Hong Kong’s Cyberport apologises over data theft and vows to improve security, but insists no human error involved

Hong Kong’s Cyberport apologised on Thursday after a data theft led to sensitive staff information being offered for sale on the dark web and pledged to invest resources as needed to strengthen network security, while also admitting the extent of the leak was still being investigated.

Top executives also said the board of the company managing the hi-tech park in Pok Fu Lam had decided to set up a working group to review the incident, make recommendations for improvements and support those affected.

Cyberport CEO Peter Yan King-shun told a media briefing that the data breach was confined to “some information stored in some parts of some servers” and maintained that no system-wide security loopholes existed. Neither was there any evidence of human error in the data breach, he added.

The government has told Cyberport’s management to make public additional information about a data breach and cooperate with police in their investigation of the attack. Photo: Jonathan Wong

The tech hub had put enhanced measures in place after consultation with outside experts, which had allowed it to fend off similar attacks in recent weeks, he explained.

“[Staff] now need to take more time to access data and it’s not as convenient, but we think this is absolutely worth it, because we have indeed had some of our data stolen, so we must now put more weight on security,” Yan said.

Cyberport chairman Simon Chan Sai-ming on Thursday condemned the hackers and apologised.

“On behalf of the board, I would also like to offer an apology to those affected and for the concerns thus raised,” Chan said.

Management reported this week that files, including sensitive personal data about employees, former workers and job applicants, as well as credit card records, had been siphoned off in the mid-August cyberattack.

Hong Kong’s technology chief condemns hacking attack on Cyberport

The tech hub came under fire from the government, former employees and internet security experts over its decision to only disclose the breach after reports emerged on social media weeks after it happened.

Yan said data forensic experts were still gathering information on the scope of the breach and individuals affected would be contacted as soon as they were identified. They would be offered a free service tracking any of their personal data, he pledged.

“I think our focus now is to try our best to minimise the impact on those who have been confirmed to be affected, so we are providing some tracking services so that they can protect themselves as much as possible,” Yan said.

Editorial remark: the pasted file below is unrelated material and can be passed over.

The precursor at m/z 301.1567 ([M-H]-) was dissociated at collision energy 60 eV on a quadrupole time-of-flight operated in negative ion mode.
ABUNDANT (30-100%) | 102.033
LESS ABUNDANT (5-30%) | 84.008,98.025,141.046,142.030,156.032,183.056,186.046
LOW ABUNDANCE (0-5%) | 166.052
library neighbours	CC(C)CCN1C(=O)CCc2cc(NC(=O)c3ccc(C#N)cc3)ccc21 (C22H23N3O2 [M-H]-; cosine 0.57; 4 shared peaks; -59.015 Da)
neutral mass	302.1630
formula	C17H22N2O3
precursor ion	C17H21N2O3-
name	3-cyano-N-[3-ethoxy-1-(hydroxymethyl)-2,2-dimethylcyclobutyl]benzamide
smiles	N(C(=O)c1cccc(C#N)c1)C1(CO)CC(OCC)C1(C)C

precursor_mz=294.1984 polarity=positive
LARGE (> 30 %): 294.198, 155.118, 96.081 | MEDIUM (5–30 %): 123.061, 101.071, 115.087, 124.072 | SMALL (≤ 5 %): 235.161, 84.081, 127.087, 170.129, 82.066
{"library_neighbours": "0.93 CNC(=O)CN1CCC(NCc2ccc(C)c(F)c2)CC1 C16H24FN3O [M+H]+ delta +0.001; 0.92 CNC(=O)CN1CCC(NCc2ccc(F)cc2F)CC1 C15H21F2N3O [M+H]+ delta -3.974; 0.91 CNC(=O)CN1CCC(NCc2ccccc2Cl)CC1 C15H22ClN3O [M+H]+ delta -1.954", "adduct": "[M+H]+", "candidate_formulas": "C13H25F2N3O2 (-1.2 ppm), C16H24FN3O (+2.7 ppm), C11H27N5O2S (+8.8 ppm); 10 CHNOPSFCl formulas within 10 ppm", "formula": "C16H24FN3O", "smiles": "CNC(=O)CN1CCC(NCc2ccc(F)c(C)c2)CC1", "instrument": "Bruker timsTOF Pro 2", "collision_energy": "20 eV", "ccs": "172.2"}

Data stolen from Hong Kong Cyberport includes staff details, credit card records

The hackers reportedly demanded Cyberport pay US$300,000 for the return of the data by Tuesday or it would be sold on the dark web.

The tech hub confirmed that day the stolen information had appeared online, but management did not say whether it paid any ransom.

It said it had reported the case to police and the privacy watchdog.

In defending its disclosure decision, the tech hub said that at the time of the hacking, there was no evidence of any misuse of personal data and it did not want to cause any “unnecessary concern” by raising the alarm.

“We were subsequently made aware that some information available on the dark web could potentially be related to the incident and we immediately made a public announcement on [September 6] and contacted persons who may have been affected,” it said earlier.

A former employee of Cyberport, whose salary and bonus history was leaked, said she was “more furious” after she learned of the management response.

“[Yan] didn’t acknowledge Cyberport’s lack of cybersecurity measures to protect staff and start-ups’ information. He didn’t apologise. Only the chairman sort of apologised,” the woman, who worked at Cyberport for several years and left recently, said.

She said she kept in contact with some former colleagues through a WhatsApp chat group and added that she and other ex-staff were disappointed that the board’s response was “so mild, as if it was something very trivial”.

The woman also complained that Cyberport had so far not contacted her about the data breach and she only got to know she had become a victim after a friend visited the dark web to have a look and found her folder and some others with details on her ex-colleagues.

Technology minister Sun Dong on Wednesday said the government was deeply concerned about the incident.

He added he had instructed the tech hub’s management to make public additional information about the breach and cooperate with police and independent cybersecurity experts in their investigation of the attack.

The Hong Kong Computer Emergency Response Team Coordination Centre on Thursday advised companies to create strong data security policies and backup important information on a regular basis, which should also be stored in offline locations.

It also advised against the payment of ransoms for stolen information. The centre said there was no guarantee hackers would provide the decryption method or delete the information after they were paid.

“Even if the incident is resolved, the hackers may target the victim organisation again in the future, taking advantage of their vulnerability and attempting to extort the organisation with the same data or launch another attack,” it explained.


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